You were the rapporteur for the Crowdfunding Regulation, which was adopted by a large majority of the European Parliament’s Committee on Economic Affairs. Why was his vote a significant success?

It is a strategically key regulation, especially for our country that has a failed banking system and an almost non-existent VC market, mainly in very early stage financing. If you have a project and need funding, you can post your proposal on a crowdfunding platform, now in any EU Member State, and claim up to €5 million a year, either in the form of a loan or equity. At first the idea was to have funding in the early stages, but, given Europe’s inherent weaknesses in funding innovative Startups, we extended the regulation to help scaleups as well. But a dose of extroversion is also needed from the business environment. An example is for all companies to have the three main sheets of their financial data in English,

Many foreign analysts believe that Europe lags behind the US in terms of startups due to fewer financial tools, and at the same time, more difficulty in accessing them. How can this problem be addressed?

Europe’s problem is different. We have great startups, great technology, great knowledge and great potential, but there is no mature private equity market. In northern European countries, there is plenty in the early stage, but beyond that nothing. Secondary funding (which do not go directly to the company and come from third-party shareholders) are virtually non-existent in Europe.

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That is why every successful European endeavor goes to America. On the other hand, in Southern Europe, although financing in the early stages has been largely corrected, and with the participation of the European Investment Fund programs, the main problem now is the inability to find the first 20,000-30,000 euros.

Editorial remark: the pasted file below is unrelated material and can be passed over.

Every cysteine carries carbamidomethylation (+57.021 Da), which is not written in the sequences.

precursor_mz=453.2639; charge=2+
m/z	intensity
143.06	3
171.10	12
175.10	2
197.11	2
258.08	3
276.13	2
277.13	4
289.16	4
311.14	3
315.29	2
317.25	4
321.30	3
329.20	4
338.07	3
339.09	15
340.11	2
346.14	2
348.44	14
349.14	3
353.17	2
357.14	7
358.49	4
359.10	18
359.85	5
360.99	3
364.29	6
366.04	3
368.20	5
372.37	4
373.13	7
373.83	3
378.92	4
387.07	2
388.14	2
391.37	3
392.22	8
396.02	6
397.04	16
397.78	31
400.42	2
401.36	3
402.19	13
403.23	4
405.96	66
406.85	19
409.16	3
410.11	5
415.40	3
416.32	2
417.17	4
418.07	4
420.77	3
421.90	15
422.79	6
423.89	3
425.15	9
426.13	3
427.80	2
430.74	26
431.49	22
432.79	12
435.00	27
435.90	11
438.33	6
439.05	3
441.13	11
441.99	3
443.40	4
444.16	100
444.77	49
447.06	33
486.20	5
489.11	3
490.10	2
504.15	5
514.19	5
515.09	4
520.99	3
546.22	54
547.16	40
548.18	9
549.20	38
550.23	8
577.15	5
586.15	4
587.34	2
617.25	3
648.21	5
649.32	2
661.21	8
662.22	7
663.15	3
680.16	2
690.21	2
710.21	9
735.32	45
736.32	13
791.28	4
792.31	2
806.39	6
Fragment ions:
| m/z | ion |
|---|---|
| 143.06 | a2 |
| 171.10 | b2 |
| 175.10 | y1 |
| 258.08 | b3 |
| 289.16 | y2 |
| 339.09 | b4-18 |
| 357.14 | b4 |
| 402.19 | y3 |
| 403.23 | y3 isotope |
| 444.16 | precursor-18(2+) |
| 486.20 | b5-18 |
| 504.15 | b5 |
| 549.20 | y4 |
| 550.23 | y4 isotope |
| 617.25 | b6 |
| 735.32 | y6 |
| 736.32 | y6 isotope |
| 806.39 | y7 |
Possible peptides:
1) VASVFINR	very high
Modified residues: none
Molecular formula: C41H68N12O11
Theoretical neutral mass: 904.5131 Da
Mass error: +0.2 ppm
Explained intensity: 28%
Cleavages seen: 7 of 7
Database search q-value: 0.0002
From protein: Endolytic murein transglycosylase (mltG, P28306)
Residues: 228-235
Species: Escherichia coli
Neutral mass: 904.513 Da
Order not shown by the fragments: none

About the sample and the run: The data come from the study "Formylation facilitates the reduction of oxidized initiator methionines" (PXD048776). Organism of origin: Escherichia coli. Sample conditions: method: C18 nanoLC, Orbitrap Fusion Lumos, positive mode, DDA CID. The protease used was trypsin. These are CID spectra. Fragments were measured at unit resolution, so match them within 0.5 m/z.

From your participation in committees and international forums you have formed a comprehensive view of the evolution and possibilities of artificial intelligence, as well as the ethical issues associated with it. Are you in favor of EU legislation on artificial intelligence?

Already as rapporteur for the Social Democrats, the European Parliament’s first report on artificial intelligence, voted by a large majority in 2019, laid the foundations for the creation of this ethical framework of rules.

Last year you asked the European Commission a question about possible “complications” from the implementation of the GDPR, such as the obstruction of the development of artificial intelligence (AI) in Europe by domestic companies. Are you still worried about this issue?

No, I’m not worried, because I’m sure that MEPs, the committee and the council will find the golden section that will allow comprehensive protection for citizens while developing research and innovation for AI. We now know very well that even due to competition with the US and China, we cannot be absolute. However, as far as I have been informed, the committee intends to take into account the legislation depending on the field of application of the AI, ​​but also on the uses. For example, more emphasis will be placed on AI applications in the field of health or transportation, and other stricter rules will be adopted for autonomous weapons.

You have dealt extensively in recent years as an MEP and member of the Special Committee on tax ruling decisions and other similar measures. What is your opinion on the taxation of digital giants?